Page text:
• Rinkus, the Rhamphorhynchus (Rhamphorhynchus lived from 150 to 148 million years ago, in the Tithonian stage of the late Jurassic.)
  • Sierra is seen grasping Ducky with one of his hind limbs. This is impossible, as pterosaur feet were not at all built for grabbing objects.
  • In this film, the Archaeopteryx appear to lack the three fingers on each wing. They are also depicted as flying like a typical bird. However, the real animal has been shown to have flown in short bursts in a similar manner to pheasants.
  • Rinkus is much larger than a real Rhamphorhynchus, which was only crow-sized.
  • Rinkus' tail has been shown to be extremely flexible. In reality, Rhamphorynchus had a stiff tail that enabled it to make more agile turns in flight.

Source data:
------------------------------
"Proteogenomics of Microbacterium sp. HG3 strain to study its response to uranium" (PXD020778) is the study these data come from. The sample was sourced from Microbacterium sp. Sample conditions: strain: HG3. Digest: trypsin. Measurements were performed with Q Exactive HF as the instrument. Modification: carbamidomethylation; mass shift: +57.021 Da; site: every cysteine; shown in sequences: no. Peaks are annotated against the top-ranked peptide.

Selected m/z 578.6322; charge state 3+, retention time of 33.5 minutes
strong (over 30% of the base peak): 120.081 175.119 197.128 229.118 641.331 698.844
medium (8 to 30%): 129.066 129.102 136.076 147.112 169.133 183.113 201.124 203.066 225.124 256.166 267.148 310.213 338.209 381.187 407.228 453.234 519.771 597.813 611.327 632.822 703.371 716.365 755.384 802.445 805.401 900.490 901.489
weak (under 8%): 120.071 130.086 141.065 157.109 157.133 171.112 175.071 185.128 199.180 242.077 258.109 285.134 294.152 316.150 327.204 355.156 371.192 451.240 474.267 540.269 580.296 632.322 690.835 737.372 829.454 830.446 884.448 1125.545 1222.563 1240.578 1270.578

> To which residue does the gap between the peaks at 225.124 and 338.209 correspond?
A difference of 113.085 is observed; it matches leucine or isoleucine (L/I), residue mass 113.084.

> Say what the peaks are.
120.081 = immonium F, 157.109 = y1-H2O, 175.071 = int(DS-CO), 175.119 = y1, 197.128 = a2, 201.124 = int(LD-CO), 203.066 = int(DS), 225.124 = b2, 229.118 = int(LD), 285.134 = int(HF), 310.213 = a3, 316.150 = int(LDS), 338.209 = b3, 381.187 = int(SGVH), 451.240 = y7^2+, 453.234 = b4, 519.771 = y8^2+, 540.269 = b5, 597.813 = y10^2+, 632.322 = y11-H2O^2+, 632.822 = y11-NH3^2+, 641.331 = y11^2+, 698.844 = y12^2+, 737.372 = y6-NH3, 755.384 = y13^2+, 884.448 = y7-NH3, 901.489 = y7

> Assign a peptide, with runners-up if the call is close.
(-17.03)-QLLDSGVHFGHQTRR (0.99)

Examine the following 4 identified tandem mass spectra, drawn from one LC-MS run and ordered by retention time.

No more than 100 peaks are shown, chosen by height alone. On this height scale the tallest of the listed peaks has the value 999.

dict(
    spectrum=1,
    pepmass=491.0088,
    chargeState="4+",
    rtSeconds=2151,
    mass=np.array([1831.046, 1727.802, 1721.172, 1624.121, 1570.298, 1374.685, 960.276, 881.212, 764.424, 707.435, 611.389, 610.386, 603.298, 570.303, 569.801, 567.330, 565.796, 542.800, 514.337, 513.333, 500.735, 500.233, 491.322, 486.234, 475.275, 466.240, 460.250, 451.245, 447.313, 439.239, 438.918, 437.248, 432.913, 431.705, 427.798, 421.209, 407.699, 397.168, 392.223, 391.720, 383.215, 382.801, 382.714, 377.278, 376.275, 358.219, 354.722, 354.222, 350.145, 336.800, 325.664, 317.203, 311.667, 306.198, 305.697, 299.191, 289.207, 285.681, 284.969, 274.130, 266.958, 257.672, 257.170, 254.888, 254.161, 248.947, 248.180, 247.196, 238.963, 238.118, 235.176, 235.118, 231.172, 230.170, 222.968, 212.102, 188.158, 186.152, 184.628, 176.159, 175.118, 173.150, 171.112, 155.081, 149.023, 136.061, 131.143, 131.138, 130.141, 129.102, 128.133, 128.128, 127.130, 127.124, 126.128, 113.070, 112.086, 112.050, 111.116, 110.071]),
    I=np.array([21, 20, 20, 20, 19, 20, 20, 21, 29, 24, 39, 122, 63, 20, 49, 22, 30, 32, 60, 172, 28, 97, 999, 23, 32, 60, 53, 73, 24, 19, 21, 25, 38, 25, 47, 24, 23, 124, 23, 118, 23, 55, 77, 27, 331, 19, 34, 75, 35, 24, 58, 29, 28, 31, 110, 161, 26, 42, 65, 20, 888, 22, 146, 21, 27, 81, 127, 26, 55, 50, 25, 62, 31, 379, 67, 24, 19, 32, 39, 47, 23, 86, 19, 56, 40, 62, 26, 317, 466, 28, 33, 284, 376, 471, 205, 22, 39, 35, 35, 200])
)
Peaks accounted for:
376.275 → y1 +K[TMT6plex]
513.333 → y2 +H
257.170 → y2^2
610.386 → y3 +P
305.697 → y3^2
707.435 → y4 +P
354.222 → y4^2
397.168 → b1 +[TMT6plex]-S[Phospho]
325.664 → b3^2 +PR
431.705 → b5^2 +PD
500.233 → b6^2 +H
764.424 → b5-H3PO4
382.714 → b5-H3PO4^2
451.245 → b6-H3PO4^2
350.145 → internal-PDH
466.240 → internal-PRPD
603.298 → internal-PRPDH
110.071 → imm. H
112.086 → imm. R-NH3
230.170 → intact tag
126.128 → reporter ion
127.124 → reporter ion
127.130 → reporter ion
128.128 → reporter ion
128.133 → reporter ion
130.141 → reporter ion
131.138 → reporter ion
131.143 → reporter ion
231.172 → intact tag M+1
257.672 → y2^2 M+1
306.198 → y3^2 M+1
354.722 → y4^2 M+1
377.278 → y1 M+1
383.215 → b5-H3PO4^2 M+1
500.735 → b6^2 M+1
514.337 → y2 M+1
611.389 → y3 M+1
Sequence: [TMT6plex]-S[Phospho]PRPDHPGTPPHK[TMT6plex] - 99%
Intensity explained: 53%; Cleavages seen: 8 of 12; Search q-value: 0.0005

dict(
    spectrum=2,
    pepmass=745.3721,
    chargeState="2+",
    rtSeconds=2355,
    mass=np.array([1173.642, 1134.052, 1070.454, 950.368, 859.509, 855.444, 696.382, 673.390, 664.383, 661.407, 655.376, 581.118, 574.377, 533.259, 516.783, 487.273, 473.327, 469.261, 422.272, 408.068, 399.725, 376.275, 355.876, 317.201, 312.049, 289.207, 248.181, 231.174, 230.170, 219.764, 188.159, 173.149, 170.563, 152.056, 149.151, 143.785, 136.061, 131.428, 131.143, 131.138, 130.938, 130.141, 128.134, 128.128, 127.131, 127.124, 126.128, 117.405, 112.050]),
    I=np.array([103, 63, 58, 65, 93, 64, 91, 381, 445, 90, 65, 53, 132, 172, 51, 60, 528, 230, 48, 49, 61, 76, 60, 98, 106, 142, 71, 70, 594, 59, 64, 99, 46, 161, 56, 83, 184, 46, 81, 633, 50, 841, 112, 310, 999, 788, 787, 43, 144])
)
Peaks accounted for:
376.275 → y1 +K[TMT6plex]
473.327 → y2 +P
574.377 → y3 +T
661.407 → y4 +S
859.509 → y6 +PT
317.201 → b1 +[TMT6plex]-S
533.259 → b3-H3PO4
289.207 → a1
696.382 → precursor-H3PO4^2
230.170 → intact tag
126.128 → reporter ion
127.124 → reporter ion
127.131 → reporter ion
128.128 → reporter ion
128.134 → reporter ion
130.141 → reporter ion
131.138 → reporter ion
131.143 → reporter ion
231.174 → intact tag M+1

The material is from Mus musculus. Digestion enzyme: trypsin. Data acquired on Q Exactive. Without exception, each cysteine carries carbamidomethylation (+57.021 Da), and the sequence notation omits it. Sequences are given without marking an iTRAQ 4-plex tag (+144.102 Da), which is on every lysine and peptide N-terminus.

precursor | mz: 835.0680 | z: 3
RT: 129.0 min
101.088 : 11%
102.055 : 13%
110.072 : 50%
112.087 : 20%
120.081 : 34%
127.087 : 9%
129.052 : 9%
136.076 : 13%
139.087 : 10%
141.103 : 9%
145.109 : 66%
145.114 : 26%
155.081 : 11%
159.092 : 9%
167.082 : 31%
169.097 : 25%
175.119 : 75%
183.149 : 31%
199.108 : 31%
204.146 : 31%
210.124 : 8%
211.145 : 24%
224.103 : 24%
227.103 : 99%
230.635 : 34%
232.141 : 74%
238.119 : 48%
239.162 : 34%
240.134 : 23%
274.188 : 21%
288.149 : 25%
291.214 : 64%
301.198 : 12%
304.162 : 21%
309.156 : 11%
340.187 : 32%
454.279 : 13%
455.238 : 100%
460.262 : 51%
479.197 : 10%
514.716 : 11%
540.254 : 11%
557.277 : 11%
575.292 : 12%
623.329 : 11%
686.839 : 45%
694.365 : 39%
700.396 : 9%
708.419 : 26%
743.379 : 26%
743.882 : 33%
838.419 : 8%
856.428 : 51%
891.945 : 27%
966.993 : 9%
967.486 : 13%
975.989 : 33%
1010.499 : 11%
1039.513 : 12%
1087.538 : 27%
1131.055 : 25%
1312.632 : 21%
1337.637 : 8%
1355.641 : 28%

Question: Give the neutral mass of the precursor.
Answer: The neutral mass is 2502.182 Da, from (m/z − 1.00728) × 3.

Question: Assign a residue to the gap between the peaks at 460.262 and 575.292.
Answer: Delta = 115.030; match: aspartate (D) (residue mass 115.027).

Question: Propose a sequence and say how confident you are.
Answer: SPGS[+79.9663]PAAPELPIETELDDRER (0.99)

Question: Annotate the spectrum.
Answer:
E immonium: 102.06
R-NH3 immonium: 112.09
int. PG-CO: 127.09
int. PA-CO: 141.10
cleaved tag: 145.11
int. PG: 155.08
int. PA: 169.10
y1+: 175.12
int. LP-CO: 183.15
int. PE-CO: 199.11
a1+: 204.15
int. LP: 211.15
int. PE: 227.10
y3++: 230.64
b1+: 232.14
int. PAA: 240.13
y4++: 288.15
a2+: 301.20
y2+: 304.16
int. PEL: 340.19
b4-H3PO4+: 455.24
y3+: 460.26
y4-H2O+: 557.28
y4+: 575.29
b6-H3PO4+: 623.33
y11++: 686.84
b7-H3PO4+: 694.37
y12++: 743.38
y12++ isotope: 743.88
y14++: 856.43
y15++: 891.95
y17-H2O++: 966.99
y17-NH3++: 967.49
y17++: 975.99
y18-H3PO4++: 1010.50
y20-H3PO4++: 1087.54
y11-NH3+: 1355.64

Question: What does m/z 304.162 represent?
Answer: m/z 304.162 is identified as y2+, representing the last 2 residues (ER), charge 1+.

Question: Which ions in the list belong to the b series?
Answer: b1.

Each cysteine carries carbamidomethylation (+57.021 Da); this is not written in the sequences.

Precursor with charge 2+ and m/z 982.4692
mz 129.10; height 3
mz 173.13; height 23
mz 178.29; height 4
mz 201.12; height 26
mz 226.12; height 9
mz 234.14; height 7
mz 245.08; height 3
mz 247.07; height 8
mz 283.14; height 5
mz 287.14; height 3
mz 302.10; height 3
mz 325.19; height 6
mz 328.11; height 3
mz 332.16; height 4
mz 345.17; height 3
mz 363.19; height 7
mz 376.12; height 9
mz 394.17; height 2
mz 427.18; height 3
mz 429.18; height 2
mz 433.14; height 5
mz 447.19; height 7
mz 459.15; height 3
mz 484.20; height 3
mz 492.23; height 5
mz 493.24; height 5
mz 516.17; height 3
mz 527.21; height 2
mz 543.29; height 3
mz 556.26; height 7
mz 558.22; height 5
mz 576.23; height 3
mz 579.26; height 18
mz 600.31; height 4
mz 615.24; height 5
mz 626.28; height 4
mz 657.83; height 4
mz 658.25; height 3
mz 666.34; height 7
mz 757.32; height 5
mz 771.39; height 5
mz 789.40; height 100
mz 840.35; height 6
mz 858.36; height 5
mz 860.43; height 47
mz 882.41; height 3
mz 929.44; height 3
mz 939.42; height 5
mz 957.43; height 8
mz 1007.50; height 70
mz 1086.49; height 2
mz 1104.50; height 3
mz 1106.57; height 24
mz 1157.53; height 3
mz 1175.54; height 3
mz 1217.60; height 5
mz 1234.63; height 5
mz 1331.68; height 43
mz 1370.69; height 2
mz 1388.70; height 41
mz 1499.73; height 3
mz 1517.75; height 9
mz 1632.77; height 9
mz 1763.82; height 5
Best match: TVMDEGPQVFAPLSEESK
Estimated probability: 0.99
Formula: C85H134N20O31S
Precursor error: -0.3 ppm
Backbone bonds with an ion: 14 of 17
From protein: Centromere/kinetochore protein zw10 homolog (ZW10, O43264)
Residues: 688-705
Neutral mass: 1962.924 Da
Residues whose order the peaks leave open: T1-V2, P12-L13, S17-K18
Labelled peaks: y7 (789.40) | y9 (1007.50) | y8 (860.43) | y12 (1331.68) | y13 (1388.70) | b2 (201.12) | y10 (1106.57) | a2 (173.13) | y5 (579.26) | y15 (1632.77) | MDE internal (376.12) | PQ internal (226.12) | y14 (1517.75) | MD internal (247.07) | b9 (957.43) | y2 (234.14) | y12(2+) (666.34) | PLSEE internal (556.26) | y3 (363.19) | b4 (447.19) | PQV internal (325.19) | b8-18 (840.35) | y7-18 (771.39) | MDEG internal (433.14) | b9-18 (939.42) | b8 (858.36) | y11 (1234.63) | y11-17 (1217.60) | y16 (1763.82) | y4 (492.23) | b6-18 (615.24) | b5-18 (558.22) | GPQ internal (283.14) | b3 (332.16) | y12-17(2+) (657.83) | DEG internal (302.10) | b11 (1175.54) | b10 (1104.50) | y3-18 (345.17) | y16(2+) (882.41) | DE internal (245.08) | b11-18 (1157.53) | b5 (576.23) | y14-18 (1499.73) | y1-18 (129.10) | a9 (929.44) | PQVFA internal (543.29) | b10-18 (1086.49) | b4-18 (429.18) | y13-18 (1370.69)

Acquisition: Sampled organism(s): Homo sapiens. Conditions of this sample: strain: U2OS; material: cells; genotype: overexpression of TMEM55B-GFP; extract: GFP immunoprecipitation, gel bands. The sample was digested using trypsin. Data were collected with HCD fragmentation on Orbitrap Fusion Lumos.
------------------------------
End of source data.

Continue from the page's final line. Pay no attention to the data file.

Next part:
• Kentrosaurus should have spikes protruding from their shoulders.
  • The Gallimimus (Rainbow Faces) are depicted with teeth, and scaly skin. Real Gallimimus lacked teeth, and almost certainly had an ostrich-like covering of feathers.
  • The Styracosaurus have shorter nose horns than in real life, and their distinctive spiked frills does not quite match what the real animals had. They are also the size of the Triceratops in the series. These errors persists into future installments.
  • In a story told by Grandpa Longneck, explaining the elders' distrust of Pterano, a Utahraptor pack is said to be responsible for the massacre of an entire group of dinosaurs led by the pterosaur. Their depiction is inaccurate for multiple reasons:
    • They are depicted without feathers. This is somewhat excusable, as the film was likely produced prior to the discovery that most dromaeosaurs were covered in feathering.